I was educated in Weber School District schools. Municipal Elementary School, Roy Junior High School (the Redskins not the Razorbacks) and Roy High School (Home of the Royals!). I suppose my experiences in school were similar to most others. I have wonderful memories of my school days including painting with water colors, recess, science fair projects, wood shop, cooking classes, poetry writing, playing sports, great friends and many influential teachers. But, like most people, I have retained a couple of not-so-wonderful memories. I never really learned how to write in cursive. That was taught in the 3rd grade and I wasn’t in school much. My teacher told my parents that I was mischievous. I’m not sure what that word meant but I knew it wasn’t good. I don’t remember acting up in class but I do remember being sent to the principal’s office often. He would call my mother and I would walk home. I’m not sure it was called suspension back then. It was just, “you need to go home.” “Honest mom, I didn’t do anything.” “Well,” she would reply, “the principal said you were being mischievous in class again.” There it was. That word again. She would then give me a prepared list of chores around the house to accomplish. Soon, my trips to the principal’s office became so frequent that I would just walk by his office and wave to him. He’d wave back and I’d head out the front door and walk home only to be greeted by a stern look, a shaking head and a new list of chores. Not realizing it, I was apparently on a path to what they called juvenile delinquency.
Somehow, I was allowed to attend 4th grade. My teacher was Mrs. Green. Obviously, she didn’t get the memo about my past “mischievousness” because she took me under her wing and showed a special interest in me. She taught the class how to write creative stories. It was fun! She told me I was a great writer and poet. “I am?” “In fact,” she said, “I’m going to have you read your stories in front of the whole class because they are so good.” “Wow! Xanadu!” In that year that went by too quickly, I gained a bundle of self-worth and confidence. I discovered I could be really smart if I tried. Perhaps, maybe, by chance, I really wasn’t mischievous.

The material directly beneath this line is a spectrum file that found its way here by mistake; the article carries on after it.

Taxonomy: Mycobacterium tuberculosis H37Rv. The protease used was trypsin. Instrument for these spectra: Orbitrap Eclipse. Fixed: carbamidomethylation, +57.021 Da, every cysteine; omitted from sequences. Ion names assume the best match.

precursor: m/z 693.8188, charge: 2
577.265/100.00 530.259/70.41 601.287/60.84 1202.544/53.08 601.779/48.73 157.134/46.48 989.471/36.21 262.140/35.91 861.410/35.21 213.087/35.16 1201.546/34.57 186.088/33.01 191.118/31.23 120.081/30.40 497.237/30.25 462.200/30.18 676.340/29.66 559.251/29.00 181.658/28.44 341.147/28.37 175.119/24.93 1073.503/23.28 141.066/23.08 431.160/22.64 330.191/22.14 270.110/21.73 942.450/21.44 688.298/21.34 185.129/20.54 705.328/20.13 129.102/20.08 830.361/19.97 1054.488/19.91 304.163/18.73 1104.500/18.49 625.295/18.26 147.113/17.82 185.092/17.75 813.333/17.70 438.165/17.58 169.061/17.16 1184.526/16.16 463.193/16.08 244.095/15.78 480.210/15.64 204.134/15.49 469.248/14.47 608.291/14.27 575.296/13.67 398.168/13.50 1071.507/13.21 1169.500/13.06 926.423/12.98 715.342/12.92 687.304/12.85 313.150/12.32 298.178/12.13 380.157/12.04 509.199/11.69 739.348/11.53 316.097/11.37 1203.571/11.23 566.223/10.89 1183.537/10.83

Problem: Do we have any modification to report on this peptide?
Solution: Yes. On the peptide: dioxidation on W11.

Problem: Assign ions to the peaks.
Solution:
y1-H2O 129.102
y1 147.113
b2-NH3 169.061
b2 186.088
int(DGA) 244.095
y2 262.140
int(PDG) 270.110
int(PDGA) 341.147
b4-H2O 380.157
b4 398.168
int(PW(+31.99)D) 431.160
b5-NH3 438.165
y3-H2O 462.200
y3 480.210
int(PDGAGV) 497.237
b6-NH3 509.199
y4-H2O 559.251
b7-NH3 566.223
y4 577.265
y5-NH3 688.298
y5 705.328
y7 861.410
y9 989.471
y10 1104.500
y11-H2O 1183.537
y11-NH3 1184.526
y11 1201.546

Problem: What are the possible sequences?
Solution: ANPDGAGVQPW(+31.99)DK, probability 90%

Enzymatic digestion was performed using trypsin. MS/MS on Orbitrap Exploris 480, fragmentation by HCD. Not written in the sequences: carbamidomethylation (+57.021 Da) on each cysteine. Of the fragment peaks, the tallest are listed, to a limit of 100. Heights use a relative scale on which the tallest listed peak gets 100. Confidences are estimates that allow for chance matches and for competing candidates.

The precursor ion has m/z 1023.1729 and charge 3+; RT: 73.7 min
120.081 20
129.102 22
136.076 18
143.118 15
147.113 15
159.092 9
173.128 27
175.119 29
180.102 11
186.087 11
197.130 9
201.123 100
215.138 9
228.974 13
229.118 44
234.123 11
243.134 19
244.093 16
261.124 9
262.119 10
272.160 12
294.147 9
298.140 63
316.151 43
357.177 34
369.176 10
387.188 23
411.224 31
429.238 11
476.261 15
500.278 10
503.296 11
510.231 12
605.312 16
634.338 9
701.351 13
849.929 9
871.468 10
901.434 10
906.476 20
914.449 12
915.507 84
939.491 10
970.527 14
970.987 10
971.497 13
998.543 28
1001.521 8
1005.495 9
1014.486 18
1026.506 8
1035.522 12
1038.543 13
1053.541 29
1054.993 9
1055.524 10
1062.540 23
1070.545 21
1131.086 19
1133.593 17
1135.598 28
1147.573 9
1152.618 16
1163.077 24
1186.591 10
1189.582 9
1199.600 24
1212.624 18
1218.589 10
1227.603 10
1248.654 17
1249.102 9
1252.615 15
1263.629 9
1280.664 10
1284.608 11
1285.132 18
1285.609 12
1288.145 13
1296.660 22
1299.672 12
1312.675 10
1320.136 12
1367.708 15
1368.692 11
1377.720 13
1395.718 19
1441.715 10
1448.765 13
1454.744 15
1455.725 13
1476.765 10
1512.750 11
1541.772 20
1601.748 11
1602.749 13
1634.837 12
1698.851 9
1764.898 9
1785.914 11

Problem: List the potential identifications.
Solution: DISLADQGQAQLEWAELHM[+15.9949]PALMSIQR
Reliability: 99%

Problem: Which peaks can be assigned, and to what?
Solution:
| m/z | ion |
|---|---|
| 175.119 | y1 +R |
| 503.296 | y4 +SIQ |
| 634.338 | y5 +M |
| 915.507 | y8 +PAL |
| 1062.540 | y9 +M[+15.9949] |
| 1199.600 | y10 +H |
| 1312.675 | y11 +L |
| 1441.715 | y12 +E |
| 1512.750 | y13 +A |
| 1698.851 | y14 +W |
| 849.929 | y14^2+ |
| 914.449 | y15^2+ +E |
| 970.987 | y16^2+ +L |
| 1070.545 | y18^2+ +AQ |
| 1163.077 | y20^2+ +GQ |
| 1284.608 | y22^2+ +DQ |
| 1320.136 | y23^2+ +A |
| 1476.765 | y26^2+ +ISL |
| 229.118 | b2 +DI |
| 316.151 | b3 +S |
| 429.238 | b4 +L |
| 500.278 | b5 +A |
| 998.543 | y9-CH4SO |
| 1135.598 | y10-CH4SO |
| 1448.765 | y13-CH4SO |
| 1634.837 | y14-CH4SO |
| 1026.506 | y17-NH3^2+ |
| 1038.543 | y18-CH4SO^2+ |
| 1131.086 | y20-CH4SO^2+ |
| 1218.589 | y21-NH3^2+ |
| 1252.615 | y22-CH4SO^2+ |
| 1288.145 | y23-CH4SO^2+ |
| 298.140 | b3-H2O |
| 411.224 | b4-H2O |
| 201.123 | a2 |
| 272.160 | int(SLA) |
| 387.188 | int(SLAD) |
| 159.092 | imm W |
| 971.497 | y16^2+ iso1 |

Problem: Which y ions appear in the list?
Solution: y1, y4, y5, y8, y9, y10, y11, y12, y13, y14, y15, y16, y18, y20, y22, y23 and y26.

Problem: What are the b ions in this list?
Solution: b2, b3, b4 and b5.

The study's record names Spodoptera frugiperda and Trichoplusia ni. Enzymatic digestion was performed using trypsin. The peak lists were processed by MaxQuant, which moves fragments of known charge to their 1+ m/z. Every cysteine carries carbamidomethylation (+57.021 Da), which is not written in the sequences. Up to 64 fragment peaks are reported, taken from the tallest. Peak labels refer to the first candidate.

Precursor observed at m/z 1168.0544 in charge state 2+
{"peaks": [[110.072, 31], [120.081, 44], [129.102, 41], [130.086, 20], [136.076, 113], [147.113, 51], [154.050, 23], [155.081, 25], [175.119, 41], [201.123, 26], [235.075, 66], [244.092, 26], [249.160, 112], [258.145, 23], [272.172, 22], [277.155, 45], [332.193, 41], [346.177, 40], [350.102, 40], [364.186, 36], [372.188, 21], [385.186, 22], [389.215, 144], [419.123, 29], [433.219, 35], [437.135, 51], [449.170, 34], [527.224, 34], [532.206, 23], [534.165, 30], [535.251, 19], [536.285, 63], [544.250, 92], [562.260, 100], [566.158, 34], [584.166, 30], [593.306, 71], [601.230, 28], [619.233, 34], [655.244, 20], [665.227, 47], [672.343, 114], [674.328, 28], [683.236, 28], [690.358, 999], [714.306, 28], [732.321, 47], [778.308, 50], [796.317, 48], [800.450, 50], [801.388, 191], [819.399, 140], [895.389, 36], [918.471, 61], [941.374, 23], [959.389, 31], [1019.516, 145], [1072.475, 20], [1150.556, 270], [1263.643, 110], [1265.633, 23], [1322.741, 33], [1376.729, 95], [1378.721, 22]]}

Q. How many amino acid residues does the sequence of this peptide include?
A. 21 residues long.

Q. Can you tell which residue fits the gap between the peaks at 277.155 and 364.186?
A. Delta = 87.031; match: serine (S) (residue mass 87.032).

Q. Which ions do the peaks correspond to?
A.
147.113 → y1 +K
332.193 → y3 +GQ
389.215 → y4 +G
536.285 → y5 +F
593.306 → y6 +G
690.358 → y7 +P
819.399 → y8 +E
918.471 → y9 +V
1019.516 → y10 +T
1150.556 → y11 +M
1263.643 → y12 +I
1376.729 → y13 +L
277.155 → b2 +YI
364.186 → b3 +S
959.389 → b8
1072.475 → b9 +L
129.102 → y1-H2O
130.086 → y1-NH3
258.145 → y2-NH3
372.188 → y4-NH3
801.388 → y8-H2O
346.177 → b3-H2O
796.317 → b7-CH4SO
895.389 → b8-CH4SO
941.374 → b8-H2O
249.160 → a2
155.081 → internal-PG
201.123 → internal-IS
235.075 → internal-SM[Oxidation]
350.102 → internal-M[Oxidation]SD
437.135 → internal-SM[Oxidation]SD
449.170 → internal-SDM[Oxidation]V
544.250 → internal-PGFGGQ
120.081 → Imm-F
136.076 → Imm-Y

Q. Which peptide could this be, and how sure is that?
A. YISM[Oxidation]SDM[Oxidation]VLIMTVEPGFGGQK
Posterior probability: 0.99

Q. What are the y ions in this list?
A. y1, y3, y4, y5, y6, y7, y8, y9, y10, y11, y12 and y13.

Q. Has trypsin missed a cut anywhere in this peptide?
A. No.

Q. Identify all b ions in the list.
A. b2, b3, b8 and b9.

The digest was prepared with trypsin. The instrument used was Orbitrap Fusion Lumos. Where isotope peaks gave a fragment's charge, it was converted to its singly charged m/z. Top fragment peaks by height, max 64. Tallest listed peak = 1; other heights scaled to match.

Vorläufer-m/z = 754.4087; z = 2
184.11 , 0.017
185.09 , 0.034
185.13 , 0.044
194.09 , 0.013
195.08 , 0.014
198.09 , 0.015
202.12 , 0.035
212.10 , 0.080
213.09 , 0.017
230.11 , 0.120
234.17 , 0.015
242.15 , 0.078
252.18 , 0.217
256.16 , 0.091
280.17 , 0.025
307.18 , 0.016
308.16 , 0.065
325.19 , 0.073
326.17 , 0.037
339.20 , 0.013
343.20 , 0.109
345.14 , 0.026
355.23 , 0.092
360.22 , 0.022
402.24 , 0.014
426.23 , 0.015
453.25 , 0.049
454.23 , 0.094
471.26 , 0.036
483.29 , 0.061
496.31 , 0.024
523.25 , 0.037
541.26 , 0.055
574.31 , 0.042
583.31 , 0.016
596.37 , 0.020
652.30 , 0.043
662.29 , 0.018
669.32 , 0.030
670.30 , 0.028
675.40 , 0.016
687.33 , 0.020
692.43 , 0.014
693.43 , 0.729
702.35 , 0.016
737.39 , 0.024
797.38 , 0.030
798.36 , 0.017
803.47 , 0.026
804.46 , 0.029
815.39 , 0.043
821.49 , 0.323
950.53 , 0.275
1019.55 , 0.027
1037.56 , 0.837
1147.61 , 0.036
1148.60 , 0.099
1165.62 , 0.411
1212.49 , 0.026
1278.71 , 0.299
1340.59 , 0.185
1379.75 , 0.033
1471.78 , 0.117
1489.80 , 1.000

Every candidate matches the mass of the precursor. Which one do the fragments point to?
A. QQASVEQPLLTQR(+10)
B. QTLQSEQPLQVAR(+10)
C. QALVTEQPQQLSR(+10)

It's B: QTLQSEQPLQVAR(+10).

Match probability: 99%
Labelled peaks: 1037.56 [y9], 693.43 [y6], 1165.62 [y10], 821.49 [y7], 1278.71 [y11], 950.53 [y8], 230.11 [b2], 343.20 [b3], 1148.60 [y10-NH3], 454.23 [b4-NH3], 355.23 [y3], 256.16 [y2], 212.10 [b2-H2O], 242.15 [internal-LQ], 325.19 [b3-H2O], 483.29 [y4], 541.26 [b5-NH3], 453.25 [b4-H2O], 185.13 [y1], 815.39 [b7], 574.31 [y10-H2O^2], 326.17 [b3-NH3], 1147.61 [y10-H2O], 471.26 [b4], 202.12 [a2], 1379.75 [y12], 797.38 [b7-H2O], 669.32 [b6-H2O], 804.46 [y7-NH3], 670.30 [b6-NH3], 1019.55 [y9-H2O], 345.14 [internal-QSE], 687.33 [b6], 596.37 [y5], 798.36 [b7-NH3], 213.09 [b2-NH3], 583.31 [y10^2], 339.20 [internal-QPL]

The rest of my public education experience was enjoyable, rigorous, gratifying and demanding. My teachers were absolutely fantastic. They taught me how to study and how to enjoy learning. They taught me to have a deep desire to be a life-long learner. I will always have the utmost respect and appreciation for what my teachers did for me in helping me become the person I am today.
We are extremely fortunate to have literally thousands of caring, competent teachers just like Mrs. Green in Weber School District. Leonard Pellicer wrote, “Our teachers could have chosen to be medical supply sales-people, astronauts, country singers or any other noble profession. Instead, they chose the teaching profession where they can shape lives in ways so special and unique that great teachers are irreplaceable. They acknowledge dignity in children. I believe that teachers, more than any other professionals touch lives in significant and lasting ways.” Henry Adams stated, “A teacher affects eternity; he can never tell where his influence ends.
Nearly five decades later, I stay in close contact with Mrs. Green. Our paths have brought us back together. We are actually neighbors. She is a little bit older and slower now but her mind is still as sharp as ever. She has the same smile, the same caring attitude and the exact same laugh. She walks several miles every day with a friend, not necessarily to stay in shape but to engage in good conversation and enjoy the beauties of earth. Several nights ago, I visited with her and her good husband. We reminisced about the “good old days” and as I have done at least a hundred times before, I told her how much I loved and appreciated her as my teacher so many years ago and what a great influence she has had on my life. I thanked her for giving me confidence in myself. I have since realized that I’m really not a very good writer or poet but she instilled in me the joy of writing. That night, I asked her, “So, what do you remember about me?” She smiled, laughed and said, “You were so mischievous!”
Lex L. Puffer
It has become a tradition in certain universities across the land, for retiring professors to deliver their “last lecture”. This title was made famous by Randy Pausch, who in 2007 delivered a “last lecture” speech at Carnegie Mellon University, shortly before passing away from terminal cancer.